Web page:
Marguerite was a pioneer. She undertook projects; she built where nothing stood before. In Ville-Marie, she opened the first school and built the first stone chapel (Notre-Dame-de-Bon-Secours). She welcomed the Filles du Roy (the King’s Wards) because they would be the mothers of the new families. She purchased a farm to meet the needs of her congregation (Maison Saint-Gabriel). She allowed other schools to open by sending sisters on mission to teach.
Marguerite was always ready to go “wherever there is good to be done.” She believed that the sisters had to “make themselves skillful in all sorts of work.” She knew how to adapt in order to meet the needs that arose. If she lived among us today, she would do the same thing. She would go to people and offer her help.
The sisters teach and help with homework; they offer catechesis courses or spiritual formation; they visit people who are alone or abandoned: the elderly, the sick, prisoners; they get involved with women's groups and accompany families who need material and human support.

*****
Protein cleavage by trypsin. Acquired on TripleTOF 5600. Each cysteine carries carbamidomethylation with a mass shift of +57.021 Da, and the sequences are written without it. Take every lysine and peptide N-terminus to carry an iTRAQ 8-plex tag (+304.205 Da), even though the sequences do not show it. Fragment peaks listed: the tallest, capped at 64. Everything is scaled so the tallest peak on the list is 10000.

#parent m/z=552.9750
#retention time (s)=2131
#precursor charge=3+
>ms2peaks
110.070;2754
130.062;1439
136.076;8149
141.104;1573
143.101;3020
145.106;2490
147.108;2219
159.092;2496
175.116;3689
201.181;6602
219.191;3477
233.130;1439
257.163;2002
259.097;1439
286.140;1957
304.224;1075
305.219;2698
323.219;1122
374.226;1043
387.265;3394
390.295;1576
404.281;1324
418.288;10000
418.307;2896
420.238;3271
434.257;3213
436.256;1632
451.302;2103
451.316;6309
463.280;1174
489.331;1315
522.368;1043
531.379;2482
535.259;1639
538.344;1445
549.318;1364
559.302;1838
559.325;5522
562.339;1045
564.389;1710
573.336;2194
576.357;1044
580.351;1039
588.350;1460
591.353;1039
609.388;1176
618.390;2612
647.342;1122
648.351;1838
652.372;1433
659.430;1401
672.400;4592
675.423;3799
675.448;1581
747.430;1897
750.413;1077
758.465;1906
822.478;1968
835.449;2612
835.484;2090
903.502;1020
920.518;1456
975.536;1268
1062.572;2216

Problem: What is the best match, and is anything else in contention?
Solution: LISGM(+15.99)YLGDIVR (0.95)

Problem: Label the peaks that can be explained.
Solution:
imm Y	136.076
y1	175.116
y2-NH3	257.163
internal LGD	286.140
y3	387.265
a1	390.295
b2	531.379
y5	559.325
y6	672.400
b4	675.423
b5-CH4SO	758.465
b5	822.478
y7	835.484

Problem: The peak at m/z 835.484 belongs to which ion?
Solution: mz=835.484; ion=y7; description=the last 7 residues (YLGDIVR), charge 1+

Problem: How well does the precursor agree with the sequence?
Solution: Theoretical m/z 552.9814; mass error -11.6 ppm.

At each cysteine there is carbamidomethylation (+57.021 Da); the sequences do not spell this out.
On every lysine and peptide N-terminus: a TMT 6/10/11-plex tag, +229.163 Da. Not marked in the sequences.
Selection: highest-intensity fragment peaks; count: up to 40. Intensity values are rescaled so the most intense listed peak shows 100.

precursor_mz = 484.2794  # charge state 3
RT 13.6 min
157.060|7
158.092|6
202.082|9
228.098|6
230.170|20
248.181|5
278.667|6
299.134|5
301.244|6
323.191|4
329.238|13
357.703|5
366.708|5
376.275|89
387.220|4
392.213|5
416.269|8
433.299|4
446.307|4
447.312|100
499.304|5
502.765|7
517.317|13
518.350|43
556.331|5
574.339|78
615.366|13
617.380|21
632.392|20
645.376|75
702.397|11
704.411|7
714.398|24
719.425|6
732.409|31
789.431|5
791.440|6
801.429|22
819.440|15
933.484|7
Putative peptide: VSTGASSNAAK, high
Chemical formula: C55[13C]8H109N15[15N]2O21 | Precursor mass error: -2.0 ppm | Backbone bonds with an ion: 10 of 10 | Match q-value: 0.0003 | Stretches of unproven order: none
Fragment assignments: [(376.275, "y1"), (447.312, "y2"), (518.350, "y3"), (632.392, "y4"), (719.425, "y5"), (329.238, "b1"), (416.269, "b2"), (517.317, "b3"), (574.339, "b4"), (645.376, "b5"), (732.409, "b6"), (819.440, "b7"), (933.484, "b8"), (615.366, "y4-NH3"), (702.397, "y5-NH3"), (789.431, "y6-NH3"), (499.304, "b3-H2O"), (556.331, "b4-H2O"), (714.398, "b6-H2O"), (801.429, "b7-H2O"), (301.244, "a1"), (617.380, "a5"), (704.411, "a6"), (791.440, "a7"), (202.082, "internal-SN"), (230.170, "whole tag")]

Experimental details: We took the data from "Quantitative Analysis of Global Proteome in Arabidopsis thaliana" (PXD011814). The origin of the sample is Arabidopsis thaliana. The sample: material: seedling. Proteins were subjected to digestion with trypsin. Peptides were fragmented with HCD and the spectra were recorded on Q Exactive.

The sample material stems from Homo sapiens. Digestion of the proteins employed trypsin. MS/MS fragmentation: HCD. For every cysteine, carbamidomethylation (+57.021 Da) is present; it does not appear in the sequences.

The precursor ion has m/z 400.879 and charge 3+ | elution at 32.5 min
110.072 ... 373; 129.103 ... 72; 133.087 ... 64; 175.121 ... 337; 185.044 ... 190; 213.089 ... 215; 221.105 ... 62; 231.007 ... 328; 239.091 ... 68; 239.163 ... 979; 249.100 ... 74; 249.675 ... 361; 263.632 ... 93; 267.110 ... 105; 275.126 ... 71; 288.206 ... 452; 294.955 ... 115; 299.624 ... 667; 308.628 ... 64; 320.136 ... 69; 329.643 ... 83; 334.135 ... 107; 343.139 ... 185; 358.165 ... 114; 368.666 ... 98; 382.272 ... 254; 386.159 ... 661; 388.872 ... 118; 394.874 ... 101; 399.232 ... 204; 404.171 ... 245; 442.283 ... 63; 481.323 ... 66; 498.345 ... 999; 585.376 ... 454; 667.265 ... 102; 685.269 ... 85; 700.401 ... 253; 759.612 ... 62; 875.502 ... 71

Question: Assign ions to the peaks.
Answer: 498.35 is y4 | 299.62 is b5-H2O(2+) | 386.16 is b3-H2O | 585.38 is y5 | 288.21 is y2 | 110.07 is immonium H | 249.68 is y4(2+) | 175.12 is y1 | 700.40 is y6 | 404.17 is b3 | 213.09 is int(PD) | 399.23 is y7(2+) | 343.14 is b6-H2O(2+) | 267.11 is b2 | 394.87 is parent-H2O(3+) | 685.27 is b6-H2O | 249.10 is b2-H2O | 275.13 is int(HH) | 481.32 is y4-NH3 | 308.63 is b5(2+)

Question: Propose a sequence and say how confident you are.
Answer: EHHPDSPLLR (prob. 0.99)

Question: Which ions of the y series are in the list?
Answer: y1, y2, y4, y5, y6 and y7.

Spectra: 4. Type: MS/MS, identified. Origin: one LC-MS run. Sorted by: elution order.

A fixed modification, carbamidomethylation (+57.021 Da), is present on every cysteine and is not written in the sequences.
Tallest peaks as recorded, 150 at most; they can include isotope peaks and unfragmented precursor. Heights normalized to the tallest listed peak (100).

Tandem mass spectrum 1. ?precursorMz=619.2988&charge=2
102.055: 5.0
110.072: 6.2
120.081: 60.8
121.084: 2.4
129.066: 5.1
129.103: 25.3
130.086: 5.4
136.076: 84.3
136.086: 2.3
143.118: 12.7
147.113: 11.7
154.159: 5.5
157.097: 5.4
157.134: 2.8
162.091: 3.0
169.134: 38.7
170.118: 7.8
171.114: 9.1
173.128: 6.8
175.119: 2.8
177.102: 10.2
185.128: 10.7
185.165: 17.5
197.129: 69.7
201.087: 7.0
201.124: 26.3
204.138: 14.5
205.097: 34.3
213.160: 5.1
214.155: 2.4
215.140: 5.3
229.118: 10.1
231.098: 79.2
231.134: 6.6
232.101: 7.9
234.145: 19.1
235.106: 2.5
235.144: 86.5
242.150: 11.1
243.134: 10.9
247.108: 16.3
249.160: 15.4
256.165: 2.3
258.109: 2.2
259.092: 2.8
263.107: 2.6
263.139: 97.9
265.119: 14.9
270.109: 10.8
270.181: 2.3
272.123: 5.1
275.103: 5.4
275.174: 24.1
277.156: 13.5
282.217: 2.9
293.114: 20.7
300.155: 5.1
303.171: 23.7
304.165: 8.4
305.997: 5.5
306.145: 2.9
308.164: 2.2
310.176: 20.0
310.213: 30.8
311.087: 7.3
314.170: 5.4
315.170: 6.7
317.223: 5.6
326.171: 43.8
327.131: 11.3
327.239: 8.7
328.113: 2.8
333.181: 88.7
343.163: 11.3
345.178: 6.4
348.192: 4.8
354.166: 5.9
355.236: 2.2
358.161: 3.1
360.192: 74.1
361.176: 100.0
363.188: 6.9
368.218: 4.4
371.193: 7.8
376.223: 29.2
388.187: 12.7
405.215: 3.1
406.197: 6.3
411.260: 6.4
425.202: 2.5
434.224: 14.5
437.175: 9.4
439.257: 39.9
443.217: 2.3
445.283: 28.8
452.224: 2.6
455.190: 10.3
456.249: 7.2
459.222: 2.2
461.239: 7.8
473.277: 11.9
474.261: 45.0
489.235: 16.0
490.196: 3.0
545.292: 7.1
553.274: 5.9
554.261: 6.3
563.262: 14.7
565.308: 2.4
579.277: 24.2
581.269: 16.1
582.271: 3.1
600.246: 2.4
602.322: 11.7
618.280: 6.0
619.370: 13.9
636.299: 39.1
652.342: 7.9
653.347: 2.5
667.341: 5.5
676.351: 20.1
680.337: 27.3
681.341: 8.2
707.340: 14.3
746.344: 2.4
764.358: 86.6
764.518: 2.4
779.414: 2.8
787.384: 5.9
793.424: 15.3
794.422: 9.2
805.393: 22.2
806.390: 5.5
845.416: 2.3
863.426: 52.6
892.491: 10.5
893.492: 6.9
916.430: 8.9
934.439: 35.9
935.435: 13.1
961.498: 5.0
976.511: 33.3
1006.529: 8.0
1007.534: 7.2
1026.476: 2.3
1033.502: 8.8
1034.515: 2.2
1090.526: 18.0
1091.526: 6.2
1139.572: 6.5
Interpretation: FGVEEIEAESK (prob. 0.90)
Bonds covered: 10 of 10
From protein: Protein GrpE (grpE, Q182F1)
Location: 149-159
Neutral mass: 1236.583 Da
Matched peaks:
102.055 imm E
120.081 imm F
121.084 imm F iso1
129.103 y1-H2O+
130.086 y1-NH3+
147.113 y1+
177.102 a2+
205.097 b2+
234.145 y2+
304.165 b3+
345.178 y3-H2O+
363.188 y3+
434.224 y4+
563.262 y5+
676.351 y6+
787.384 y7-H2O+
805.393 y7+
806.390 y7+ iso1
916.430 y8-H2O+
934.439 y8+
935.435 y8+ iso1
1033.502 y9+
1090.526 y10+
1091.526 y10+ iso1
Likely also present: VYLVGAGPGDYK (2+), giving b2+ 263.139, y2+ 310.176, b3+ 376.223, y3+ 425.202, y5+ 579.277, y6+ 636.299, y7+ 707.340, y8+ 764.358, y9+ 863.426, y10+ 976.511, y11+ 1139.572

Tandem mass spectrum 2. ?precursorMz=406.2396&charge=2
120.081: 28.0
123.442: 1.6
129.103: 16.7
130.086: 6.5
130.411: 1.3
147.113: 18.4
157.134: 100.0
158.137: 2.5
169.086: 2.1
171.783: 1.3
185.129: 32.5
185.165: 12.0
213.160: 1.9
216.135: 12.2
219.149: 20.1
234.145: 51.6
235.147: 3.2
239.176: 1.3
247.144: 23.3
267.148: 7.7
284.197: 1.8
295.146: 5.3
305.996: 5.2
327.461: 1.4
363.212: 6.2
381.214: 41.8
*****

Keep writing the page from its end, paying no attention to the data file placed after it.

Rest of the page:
The sisters defend the rights of people who are marginalized or "voiceless;" denounce abuses done by mining companies and groups that exploit populations; fight human trafficking; welcome refugees; take action to protect the environment and raise leaders' awareness about the importance of opposing climate change.